Red Swallow Chile Peppers
Inventory, lb : 0
Red Swallow chile peppers vary in appearance, depending on the growing environment, and are generally elongated pods, averaging 8 to 11 centimeters in length, with an oval to conical, tapered shape. The skin is smooth, shiny, and waxy, ripening from pale green-yellow to bright red when mature. Underneath the thin skin, the flesh is thick, striated, crisp, and red, encasing a central cavity filled with thin membranes and many round and flat, cream-colored seeds. Red Swallow chile peppers are crunchy and juicy with a mildly earthy and sweet taste.
Red Swallow chile peppers are available in the summer through fall.
Red Swallow chile peppers, botanically classified as Capsicum annuum, are a sweet, early to mid-season variety that belongs to the Solanaceae or nightshade family. Also known as Lastochka peppers, which translates from Russian to mean “swallow,” Red Swallow peppers are the fully developed, mature versions of the pepper and are favored for their sweet, juicy nature. The variety is edible and consumed in all stages of maturity, but it is most commonly eaten when bright red. Red Swallow peppers were originally developed in Moldova and were selected for their improved resistance to disease, high yields, and adaptable, easy-to-grow nature. The peppers are widely grown for commercial use and are also a favored cultivar for home gardening, consumed in a variety of raw and cooked applications.
Red Swallow chile peppers are an excellent source of vitamins A and C, which are antioxidants that can help protect the body against environmental aggressors and improve overall skin and eye health. The peppers are also a good source of vitamin B6 and contain some folate, potassium, phosphorus, and manganese.
Red Swallow chile peppers are best suited for both raw and cooked applications such as stuffing, roasting, baking, grilling, and frying. The pods can be sliced and consumed as a snack, sliced and layered in sandwiches, used as a vessel for dips, tossed into green salads, or chopped into salsa. The peppers are also commonly roasted and blended into sauces for use over pasta and cooked meats, traditionally stuffed with ground meat, rice, or vegetables and cooked, chopped and tossed into soups and stews, or diced and added to rice or cooked vegetables. In addition to fresh preparations, Red Swallow peppers can be canned or pickled for extended use. Red Swallow chile peppers pair well with spices such as parsley, ginger, cinnamon, dill, and cloves, tomatoes, zucchini, onions, carrots, celery, cabbage, mushrooms, meats such as ground beef, turkey, sausage, and fish, rice, honey, balsamic vinegar, and raisins. The fresh peppers will keep up to two months when properly stored in commercial chillers. When stored in the refrigerator, the peppers will keep 1-2 weeks.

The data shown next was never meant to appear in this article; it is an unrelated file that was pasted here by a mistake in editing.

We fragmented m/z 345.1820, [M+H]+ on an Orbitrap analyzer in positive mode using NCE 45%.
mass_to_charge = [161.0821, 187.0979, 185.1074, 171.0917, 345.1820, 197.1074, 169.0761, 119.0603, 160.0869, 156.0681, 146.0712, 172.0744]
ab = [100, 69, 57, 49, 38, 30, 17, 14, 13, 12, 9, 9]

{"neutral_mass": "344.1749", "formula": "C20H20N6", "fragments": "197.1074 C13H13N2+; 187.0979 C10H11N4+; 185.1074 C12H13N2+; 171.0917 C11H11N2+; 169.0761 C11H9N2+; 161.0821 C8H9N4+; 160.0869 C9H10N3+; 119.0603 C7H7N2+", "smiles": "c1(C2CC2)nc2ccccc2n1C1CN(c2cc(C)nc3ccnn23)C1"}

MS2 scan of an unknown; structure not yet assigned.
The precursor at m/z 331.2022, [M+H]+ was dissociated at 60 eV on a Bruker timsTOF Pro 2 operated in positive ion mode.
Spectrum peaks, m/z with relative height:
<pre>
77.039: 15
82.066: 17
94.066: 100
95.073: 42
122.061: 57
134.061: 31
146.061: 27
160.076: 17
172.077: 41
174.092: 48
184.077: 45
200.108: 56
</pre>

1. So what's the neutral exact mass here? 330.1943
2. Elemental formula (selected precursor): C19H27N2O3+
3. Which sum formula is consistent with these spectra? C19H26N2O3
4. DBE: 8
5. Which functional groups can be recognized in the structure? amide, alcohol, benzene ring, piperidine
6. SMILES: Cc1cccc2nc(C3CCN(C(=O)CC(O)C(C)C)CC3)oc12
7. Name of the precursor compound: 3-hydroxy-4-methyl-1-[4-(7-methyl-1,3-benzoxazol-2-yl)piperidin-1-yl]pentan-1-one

Swallow chile peppers are named after the pod’s similarity in shape to a swallow’s beak or wing, and the peppers are grown outside in warmer climates or in greenhouses throughout central Asia and eastern Europe. In central Asia, especially in Russia, one of the most popular uses for the variety is in canned preparations known as lecho, which are canned salads utilized as a way to preserve vegetables during the harsh winter months. The mixture is typically made with peppers, onions, carrots, tomatoes, garlic, vinegar, salt, and sugar, and is boiled until soft, but still crisp, and is then sealed in sterile jars. Once prepared, the jars can be stored for extended periods of time and used as a sauce, condiment, or topping for cooked meats.
Red Swallow chile peppers were the result of natural selection in 1970 at the Transnistrian Scientific Research Institute of Agriculture in Moldova. The variety acquired approval after extensive testing in 1974 to be grown in Russia, and to ensure quality, Red Swallow peppers are protected by select companies and breeders to prevent counterfeit peppers from being sold under the swallow name. Today Red Swallow peppers are commonly grown in greenhouses in northern Russia and outside in containers in the warmer regions of southern Russia. They are also cultivated in home gardens and through farms throughout eastern Europe and central Asia.